I hope that people recognize the tongue-in-cheek nature of the title.  After working as a physician in various roles over a period of 20 years, I can state with absolute confidence that the answer to the question is ‘yes’.

I’ve written numerous times about the writer/activist for the Salem-News.com website, Marianne Skolek.  I don’t know if she writes for the print edition as well, but at any rate I somehow was planted on a mailing list that provides constant updates on what she calls the battle against Purdue and ‘big pharma’.

People with a stake in the outcome of this battle may want to stay current, and even see if their Senators are involved in the process.  The investigation was launched in early May, by the Senate Committee on Finance, and at this point has asked for documents from several pharmaceutical companies, including Purdue, the manufacturer of oxycontin– a medication that has become the focus for most of the wrath of those affected by opioid dependence.

The investigation will include a number of groups whose missions are (or in some cases, were) to advocate for pain relief, including the American Pain Foundation, the American Pain Society, the American Academy of Pain Medicine, the Federation of State Medical Boards, the University of Wisconsin Pain and Policy Studies Group and the Joint Commission.

I consider it part of the human condition, the way we push in one direction for some period of time, and then realize (with surprise!) that we pushed too far, and need to push back. Years ago I created a website called Warmal Globing, that includes a Newsweek article that caught my attention in the 1970′s, warning that an emerging ice age doomed the Earth.  Suggestions for saving the planet included covering the polar ice caps with soot, in order to absorb more of the sun’s precious heat– although the article pointed out that growing seasons had already been severely limited in most parts of the world, and famine was just around the corner.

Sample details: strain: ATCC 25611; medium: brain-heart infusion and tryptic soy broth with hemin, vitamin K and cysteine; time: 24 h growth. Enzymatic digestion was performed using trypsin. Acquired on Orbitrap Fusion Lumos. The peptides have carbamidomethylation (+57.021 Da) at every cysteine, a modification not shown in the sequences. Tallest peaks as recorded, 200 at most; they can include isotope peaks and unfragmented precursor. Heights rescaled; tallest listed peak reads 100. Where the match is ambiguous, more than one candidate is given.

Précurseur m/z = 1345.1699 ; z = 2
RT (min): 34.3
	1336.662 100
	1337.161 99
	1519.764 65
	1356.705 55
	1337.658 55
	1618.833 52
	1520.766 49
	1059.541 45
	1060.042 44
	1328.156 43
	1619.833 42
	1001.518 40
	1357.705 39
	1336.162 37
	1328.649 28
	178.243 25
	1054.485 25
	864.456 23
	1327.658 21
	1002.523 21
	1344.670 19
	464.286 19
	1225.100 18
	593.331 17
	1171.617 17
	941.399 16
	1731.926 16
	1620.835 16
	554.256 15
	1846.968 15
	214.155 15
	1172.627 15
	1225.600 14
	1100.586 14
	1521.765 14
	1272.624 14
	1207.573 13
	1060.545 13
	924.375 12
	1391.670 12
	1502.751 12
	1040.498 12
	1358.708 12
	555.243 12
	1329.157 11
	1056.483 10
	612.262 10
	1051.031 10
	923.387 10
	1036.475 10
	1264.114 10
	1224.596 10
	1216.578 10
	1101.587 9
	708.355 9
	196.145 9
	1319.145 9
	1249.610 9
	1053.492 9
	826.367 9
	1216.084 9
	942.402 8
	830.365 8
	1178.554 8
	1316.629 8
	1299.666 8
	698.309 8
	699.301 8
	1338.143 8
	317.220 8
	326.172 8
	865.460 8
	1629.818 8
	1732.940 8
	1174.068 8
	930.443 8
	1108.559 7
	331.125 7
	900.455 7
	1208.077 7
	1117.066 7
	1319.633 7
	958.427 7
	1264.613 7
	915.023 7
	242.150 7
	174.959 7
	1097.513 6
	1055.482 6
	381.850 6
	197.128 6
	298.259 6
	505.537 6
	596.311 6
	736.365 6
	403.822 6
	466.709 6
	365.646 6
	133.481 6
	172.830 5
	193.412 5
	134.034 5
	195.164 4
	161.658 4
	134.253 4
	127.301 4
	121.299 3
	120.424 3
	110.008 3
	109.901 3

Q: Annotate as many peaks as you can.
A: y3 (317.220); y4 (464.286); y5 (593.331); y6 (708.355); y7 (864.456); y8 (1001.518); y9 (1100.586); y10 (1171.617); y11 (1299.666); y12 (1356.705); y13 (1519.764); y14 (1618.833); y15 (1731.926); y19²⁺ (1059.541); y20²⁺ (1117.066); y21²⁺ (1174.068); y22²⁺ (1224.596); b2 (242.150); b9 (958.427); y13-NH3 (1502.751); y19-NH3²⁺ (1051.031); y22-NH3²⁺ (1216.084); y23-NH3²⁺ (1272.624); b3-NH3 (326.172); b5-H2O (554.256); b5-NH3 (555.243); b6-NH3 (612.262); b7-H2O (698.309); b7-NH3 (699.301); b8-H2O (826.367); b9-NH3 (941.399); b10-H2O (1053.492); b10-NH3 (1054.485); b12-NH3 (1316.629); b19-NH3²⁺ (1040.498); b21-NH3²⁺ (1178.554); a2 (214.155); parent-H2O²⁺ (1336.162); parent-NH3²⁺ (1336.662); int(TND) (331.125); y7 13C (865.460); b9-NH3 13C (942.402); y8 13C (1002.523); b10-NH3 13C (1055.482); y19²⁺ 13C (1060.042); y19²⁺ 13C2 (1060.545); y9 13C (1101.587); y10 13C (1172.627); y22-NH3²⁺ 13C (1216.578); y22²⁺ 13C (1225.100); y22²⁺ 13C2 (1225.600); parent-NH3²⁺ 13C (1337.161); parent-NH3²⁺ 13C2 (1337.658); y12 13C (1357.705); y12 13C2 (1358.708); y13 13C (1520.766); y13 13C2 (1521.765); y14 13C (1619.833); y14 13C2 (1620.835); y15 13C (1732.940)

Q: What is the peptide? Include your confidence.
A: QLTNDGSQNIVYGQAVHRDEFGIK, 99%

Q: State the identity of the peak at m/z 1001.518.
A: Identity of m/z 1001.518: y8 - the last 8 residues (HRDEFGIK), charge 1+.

We all know what happened to THAT disaster.  And then last week, Dr. James Lovelock, a leading doomsayer of the global warming movement, pointed out that many of the disastrous outcomes predicted by himself, featured in Al Gore’s movie, um…. haven’t happened…  and to the chagrin of many, he wrote that most of the disasters that were predicted are unlikely to occur.  Read for yourself.  Never before were so many people so disappointed by good news.

I’m running off topic, I know, but it is hard to observe the dramatic swing on pain relief without recognizing the broader pattern.  For those confused about the pain issue, you have reason to be confused.  About 15 years ago I worked as an anesthesiologist, when the Joint Commission on Accreditation of Hospitals made their 3-year site visit to our hospital.  Hospital administrators hired consultants to find out what THAT year’s big issue was— e.g. hospital acquired infections, patient privacy, rights of those with disabilities…. and found that the hot-button issue was ‘undertreatment of pain.’

Little diagrams were dispensed to every patient room, showing the smiley-face guy with an expression ranging from happy to miserable, in case a person was experiencing pain but unable to speak– allowing the person to point to the appropriate picture instead.  Key personnel were told to make it abundantly clear that we all take pain VERY seriously, and we do all in our power to avoid undertreatng because of, for example, fear of addiction.  Studies were widely cited that claimed that only 7% of people with true pain become addicted to opioids.